In the first five decades of their existence, the Cleveland Browns were a good football team.
Except for two losing stretches in the early 60s and mid-to-late 70s, the Browns were consistently in the playoffs.
Any player drafted or signed by the organization knew they were joining one of the league’s best.
So, imagine arriving in Cleveland just as the franchise was about to embark on its long streak of futility.
That’s what happened to Leroy Hoard. After an impressive career at the University of Michigan, Hoard was drafted by the Browns in 1990.
That season coincided with the beginning of a stretch where Cleveland made the postseason only three times in nearly three decades.
Hoard made the most of his time, however.
In ten seasons as a pro, he was a consistent offensive threat as a runner and receiver.
Hoard could also be called on for a bit of humor to lighten the mood.
This is the story of Leroy Hoard.
Leroy Hoard – Browns. pic.twitter.com/6BRVxnX6p1
— Martini Belmont (@MartiniBelmont) February 10, 2016
Early Life and College
Leroy Hoard was born on May 15, 1968 in New Orleans.
He attended and played football at St. Augustine High School in New Orleans.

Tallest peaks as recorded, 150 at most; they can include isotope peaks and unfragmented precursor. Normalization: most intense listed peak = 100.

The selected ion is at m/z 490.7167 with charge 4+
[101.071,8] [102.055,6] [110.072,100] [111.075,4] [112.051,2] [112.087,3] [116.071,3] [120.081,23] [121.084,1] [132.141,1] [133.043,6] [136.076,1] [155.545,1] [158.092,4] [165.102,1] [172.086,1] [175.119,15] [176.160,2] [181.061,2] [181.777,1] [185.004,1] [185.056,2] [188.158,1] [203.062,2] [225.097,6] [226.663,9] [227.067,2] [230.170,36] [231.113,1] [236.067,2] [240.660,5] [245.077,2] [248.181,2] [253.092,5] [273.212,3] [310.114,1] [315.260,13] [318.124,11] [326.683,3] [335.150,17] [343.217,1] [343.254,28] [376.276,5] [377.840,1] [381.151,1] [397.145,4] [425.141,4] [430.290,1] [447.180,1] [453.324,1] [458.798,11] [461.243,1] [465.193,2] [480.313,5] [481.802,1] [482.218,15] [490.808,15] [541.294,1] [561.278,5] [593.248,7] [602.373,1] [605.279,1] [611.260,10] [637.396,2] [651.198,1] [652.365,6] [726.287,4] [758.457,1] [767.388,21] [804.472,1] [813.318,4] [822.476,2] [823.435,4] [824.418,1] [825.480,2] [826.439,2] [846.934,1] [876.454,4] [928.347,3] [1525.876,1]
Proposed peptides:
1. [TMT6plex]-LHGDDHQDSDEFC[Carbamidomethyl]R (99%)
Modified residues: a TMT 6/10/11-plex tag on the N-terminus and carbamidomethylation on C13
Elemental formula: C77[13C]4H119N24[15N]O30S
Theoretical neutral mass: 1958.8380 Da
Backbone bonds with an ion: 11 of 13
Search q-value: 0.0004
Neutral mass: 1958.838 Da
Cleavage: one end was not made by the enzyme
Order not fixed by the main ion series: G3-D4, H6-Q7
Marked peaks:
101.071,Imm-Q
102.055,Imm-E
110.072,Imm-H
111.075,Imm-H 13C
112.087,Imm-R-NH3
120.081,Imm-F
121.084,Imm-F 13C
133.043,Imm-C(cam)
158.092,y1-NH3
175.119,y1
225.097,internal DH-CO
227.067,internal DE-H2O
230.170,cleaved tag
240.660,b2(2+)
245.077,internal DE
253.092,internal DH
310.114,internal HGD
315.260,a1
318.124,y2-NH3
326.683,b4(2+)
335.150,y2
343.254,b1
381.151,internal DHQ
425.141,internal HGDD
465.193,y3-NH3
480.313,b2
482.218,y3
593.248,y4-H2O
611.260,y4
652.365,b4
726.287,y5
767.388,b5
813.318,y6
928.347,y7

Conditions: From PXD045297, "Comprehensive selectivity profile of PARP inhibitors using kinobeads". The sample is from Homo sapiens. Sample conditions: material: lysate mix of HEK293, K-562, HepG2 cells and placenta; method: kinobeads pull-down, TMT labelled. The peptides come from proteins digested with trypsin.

Hoard made enough highlights during his prep career that numerous large colleges showed interest.
He eventually chose to play for coach Bo Schembechler and The University of Michigan.
“I left Louisiana because I wanted to get away from home, even if I didn’t play a lick of football in college, and I didn’t think I would play,” Hoard said in a 1989 interview. “I wanted to travel, I wanted to see snow, I wanted to go to the Rose Bowl. There were a lot of things I wanted to do. Out of all the schools I looked at, this was the only school that gave me academics, travel and a chance to go to California. I chose Michigan and I have no regrets.”
When he arrived in Ann Arbor, Hoard spent the 1987 season stuck behind Jerrod Bunch and Jamie Morris as a fullback (though he did start one game).